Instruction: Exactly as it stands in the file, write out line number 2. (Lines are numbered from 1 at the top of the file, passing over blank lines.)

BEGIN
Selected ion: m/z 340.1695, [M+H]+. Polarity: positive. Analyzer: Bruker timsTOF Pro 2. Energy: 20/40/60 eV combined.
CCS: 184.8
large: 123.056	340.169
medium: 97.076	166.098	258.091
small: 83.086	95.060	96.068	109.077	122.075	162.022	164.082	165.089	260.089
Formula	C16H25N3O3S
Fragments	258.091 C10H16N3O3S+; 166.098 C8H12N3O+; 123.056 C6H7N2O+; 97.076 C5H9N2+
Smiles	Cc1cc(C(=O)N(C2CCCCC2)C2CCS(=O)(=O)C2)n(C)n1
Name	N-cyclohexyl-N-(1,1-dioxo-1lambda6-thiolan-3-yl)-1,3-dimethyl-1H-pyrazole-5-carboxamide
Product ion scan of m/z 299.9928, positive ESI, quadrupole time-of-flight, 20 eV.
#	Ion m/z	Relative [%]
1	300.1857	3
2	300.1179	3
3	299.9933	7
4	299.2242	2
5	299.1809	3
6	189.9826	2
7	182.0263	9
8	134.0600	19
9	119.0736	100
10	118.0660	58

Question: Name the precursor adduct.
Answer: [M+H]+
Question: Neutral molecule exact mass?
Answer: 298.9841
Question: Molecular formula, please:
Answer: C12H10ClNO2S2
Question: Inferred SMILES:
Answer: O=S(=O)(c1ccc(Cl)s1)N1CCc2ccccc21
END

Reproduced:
CCS: 184.8